New Directions interviewed the Archbishop of Wales at a recent Press Conference.
New DIRECTIONS: The Welsh Church seems to be changing direction under your leadership, Archbishop. You have discontinued the role of PAB, or Provincial Assistant Bishop, and said that you would have no personal problem in ordaining to the episcopate someone in a same-sex relationship. These are radical steps for a small province.
Archbishop: I don’t know about that! Yes, Wales is a small province — about the size of the Diocese of Oxford as a matter of fact. But it is a full constituent province of the Anglican Communion with all the powers that accrue. I — we — do not intend to carry on as the poor relation of the Church of England. What is the point of having autonomy if you don’t use it?
ND: The provision of the PAB was brokered by the present Archbishop of Canterbury. Would you care to comment on that?
ABW: Rowan is his own man and so am I. Yes, I suppose it is one in the eye for him. But we have to do things not out of respect for someone else, but the interests of the Church in Wales. I suppose Credo Cymru will now appeal the Archbishop of Canterbury’s Panel of Reference. And, yes, that will put Rowan on the spot even further.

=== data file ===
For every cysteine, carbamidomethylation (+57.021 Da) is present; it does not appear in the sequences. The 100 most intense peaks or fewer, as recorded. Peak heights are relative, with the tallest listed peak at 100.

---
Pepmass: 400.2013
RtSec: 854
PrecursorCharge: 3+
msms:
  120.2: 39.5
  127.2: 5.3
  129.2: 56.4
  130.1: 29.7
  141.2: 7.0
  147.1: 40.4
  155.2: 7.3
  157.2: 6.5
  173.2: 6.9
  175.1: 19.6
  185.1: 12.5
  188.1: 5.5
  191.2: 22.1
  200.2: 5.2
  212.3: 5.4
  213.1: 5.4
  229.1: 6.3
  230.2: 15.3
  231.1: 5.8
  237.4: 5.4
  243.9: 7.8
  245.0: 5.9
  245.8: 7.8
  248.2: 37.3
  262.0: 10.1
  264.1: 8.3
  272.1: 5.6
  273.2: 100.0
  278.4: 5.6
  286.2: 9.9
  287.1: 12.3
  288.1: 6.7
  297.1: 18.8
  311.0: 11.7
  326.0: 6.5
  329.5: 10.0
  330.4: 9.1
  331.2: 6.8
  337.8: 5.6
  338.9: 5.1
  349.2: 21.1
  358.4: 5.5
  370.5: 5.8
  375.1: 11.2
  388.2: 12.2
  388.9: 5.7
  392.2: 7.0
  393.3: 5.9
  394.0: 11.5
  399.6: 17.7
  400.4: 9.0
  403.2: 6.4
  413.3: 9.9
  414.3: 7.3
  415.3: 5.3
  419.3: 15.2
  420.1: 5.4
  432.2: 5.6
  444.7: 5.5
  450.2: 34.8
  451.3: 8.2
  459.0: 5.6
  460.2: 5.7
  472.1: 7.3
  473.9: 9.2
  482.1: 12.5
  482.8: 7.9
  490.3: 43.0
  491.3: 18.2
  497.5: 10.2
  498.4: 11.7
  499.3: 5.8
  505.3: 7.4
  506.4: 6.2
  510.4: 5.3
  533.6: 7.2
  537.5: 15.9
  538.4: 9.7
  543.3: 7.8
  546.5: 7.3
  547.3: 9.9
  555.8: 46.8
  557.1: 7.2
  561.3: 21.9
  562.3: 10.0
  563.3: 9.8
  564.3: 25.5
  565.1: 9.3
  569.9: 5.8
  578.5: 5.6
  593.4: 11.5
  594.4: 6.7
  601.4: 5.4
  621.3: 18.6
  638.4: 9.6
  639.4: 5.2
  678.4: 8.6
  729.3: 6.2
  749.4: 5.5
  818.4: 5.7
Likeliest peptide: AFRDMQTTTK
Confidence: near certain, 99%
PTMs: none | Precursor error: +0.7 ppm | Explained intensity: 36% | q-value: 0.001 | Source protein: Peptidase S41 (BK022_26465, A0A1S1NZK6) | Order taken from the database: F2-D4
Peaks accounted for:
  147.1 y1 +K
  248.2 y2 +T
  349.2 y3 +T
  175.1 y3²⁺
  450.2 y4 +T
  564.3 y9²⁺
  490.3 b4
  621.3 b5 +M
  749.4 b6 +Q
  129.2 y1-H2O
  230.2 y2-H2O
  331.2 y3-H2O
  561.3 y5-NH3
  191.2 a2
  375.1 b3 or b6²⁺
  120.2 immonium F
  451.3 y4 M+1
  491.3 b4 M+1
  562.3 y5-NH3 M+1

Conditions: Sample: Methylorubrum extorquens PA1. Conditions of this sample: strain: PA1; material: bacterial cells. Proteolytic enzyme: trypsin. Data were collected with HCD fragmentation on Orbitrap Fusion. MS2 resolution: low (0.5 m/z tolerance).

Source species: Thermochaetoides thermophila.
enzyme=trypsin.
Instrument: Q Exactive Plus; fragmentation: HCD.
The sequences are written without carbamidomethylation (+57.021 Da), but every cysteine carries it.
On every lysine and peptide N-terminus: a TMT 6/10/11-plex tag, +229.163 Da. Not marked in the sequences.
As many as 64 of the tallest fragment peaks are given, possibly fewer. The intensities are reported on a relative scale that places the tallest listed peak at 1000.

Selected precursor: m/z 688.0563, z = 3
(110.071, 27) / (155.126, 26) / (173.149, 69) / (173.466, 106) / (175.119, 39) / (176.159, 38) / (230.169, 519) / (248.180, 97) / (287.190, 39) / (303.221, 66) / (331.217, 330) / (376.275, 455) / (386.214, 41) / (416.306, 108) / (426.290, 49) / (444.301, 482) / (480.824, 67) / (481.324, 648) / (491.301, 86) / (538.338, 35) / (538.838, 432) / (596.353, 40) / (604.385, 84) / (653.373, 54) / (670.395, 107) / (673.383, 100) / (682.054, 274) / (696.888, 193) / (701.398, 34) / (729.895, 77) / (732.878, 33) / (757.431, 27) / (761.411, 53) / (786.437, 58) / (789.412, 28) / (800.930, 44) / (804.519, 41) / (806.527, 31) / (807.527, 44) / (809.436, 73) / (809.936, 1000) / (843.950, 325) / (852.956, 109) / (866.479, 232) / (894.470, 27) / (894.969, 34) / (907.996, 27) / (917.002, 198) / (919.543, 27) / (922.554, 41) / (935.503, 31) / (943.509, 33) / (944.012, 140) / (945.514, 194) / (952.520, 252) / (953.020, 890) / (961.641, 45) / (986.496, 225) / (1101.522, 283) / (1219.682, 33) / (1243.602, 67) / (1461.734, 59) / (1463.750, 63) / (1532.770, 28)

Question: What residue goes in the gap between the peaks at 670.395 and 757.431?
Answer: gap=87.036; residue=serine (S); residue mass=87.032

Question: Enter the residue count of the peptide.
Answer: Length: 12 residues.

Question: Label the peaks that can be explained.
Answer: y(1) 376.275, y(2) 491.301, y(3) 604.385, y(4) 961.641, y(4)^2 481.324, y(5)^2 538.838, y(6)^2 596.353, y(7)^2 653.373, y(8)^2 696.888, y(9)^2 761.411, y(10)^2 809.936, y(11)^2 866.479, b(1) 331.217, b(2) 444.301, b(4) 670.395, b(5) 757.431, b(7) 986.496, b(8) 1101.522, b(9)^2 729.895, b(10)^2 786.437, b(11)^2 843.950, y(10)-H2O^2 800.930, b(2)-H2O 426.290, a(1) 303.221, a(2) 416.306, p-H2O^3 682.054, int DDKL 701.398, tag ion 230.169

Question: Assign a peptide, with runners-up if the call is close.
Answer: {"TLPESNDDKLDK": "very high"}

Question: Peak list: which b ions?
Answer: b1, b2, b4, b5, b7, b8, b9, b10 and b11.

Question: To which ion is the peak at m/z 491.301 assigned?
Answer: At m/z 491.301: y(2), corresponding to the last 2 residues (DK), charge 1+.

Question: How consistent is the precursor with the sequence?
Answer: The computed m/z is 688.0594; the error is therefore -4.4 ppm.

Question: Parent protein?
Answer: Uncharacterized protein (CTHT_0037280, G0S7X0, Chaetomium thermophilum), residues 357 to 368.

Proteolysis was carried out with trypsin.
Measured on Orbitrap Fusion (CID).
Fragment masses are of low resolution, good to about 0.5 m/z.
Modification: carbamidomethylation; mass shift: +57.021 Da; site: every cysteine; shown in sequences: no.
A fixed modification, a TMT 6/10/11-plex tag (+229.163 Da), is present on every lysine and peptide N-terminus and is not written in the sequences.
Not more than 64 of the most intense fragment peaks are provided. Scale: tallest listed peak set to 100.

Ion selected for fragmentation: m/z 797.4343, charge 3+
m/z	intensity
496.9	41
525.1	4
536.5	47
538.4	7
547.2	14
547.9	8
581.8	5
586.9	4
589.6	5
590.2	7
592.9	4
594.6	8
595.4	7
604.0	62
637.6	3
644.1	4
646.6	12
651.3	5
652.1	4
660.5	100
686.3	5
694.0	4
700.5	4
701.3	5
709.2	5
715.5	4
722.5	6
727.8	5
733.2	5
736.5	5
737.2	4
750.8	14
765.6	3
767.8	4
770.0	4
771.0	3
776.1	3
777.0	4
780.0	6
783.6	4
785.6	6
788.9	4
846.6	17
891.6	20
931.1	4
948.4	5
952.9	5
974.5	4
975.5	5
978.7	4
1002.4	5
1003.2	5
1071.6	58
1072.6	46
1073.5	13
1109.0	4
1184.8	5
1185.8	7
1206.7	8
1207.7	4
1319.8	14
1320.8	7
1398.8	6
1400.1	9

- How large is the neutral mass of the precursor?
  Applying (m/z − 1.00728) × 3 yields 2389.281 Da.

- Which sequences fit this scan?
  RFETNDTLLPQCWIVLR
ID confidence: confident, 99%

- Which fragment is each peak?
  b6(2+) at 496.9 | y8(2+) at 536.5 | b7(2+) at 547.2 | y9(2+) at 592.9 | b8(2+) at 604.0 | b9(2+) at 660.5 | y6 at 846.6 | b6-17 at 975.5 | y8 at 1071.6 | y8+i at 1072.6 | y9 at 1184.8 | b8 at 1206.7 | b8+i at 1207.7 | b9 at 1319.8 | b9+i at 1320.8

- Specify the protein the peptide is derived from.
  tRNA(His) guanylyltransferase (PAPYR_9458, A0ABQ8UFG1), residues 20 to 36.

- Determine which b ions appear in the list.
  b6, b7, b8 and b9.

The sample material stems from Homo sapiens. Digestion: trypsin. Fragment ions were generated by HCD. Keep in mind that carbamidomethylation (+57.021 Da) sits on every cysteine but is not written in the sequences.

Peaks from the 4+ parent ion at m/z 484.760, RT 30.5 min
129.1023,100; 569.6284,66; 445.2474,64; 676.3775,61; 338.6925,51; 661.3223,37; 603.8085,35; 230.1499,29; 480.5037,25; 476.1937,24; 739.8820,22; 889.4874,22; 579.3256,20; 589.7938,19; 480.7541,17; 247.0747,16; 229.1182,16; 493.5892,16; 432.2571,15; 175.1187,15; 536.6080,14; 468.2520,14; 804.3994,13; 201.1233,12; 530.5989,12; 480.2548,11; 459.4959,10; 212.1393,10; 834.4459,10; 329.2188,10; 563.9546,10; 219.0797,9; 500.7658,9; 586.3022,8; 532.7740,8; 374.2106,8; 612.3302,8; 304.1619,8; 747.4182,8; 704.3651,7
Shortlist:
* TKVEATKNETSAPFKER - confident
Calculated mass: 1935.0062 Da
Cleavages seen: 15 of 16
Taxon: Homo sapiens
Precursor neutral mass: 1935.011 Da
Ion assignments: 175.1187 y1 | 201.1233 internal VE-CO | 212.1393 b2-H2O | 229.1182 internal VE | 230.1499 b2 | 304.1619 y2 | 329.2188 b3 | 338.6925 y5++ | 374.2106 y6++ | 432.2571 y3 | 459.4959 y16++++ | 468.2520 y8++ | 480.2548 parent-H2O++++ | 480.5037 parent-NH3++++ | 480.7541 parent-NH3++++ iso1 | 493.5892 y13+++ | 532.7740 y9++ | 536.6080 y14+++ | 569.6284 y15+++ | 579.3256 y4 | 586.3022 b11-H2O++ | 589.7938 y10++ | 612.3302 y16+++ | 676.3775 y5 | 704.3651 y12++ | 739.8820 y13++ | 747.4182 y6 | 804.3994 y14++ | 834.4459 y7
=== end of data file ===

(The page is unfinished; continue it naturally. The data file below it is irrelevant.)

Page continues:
ND: You have said that you would have no difficulty in ordaining to the episcopate a man with a same-sex partner. Is Wales really ready for that?
ABW: It isn’t a matter of what Wales is ready for but of what is right and just. The inclusive agenda must be pushed forward, and one way of doing so, throughout the Anglican Communion, is to put this dithering Archbishop of Canterbury under a bit of pressure. We won’t break the moratorium, of course (which means that there is no chance of Bangor, but then there never was). But someone in North America will do it. Then we can go ahead with a clear conscience. Expect a gay friend of Rowan (and there is more than one, remember) in a Welsh See before you can call say iechyd da.
ND: Thank you, Archbishop. You have put things very clearly indeed.